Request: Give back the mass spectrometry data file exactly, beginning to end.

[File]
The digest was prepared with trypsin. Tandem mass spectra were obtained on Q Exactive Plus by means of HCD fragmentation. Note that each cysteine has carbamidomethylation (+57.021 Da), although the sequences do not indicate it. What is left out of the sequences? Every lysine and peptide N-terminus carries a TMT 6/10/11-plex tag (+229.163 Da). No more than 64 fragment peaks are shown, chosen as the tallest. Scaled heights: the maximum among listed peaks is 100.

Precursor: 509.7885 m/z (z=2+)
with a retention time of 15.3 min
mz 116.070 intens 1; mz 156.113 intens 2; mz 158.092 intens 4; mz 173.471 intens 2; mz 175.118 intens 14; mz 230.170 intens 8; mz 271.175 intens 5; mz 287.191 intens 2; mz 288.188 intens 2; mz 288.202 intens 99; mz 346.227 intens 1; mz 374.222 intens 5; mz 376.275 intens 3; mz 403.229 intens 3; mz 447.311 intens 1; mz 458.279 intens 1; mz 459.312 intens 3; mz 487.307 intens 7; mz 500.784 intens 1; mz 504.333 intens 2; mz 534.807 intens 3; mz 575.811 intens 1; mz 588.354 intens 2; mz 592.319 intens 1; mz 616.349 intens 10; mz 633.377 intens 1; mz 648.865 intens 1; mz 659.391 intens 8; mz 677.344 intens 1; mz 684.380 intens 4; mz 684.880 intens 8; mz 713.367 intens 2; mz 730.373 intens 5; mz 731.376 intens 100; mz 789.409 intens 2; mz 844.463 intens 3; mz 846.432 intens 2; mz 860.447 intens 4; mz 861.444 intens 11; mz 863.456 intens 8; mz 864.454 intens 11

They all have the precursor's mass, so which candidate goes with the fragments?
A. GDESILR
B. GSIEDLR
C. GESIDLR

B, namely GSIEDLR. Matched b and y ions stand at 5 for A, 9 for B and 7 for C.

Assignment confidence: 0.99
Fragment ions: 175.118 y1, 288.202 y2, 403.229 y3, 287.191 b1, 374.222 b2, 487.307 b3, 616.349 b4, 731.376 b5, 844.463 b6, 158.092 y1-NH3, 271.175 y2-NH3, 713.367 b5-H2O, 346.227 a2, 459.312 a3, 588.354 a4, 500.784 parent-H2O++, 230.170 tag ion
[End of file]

The digest was prepared with trypsin. Tandem mass spectra were obtained on Q Exactive Plus by means of HCD fragmentation. Note that each cysteine has carbamidomethylation (+57.021 Da), although the sequences do not indicate it. What is left out of the sequences? Every lysine and peptide N-terminus carries a TMT 6/10/11-plex tag (+229.163 Da). No more than 64 fragment peaks are shown, chosen as the tallest. Scaled heights: the maximum among listed peaks is 100.

Precursor: 509.7885 m/z (z=2+)
with a retention time of 15.3 min
mz 116.070 intens 1; mz 156.113 intens 2; mz 158.092 intens 4; mz 173.471 intens 2; mz 175.118 intens 14; mz 230.170 intens 8; mz 271.175 intens 5; mz 287.191 intens 2; mz 288.188 intens 2; mz 288.202 intens 99; mz 346.227 intens 1; mz 374.222 intens 5; mz 376.275 intens 3; mz 403.229 intens 3; mz 447.311 intens 1; mz 458.279 intens 1; mz 459.312 intens 3; mz 487.307 intens 7; mz 500.784 intens 1; mz 504.333 intens 2; mz 534.807 intens 3; mz 575.811 intens 1; mz 588.354 intens 2; mz 592.319 intens 1; mz 616.349 intens 10; mz 633.377 intens 1; mz 648.865 intens 1; mz 659.391 intens 8; mz 677.344 intens 1; mz 684.380 intens 4; mz 684.880 intens 8; mz 713.367 intens 2; mz 730.373 intens 5; mz 731.376 intens 100; mz 789.409 intens 2; mz 844.463 intens 3; mz 846.432 intens 2; mz 860.447 intens 4; mz 861.444 intens 11; mz 863.456 intens 8; mz 864.454 intens 11

They all have the precursor's mass, so which candidate goes with the fragments?
A. GDESILR
B. GSIEDLR
C. GESIDLR

B, namely GSIEDLR. Matched b and y ions stand at 5 for A, 9 for B and 7 for C.

Assignment confidence: 0.99
Fragment ions: 175.118 y1, 288.202 y2, 403.229 y3, 287.191 b1, 374.222 b2, 487.307 b3, 616.349 b4, 731.376 b5, 844.463 b6, 158.092 y1-NH3, 271.175 y2-NH3, 713.367 b5-H2O, 346.227 a2, 459.312 a3, 588.354 a4, 500.784 parent-H2O++, 230.170 tag ion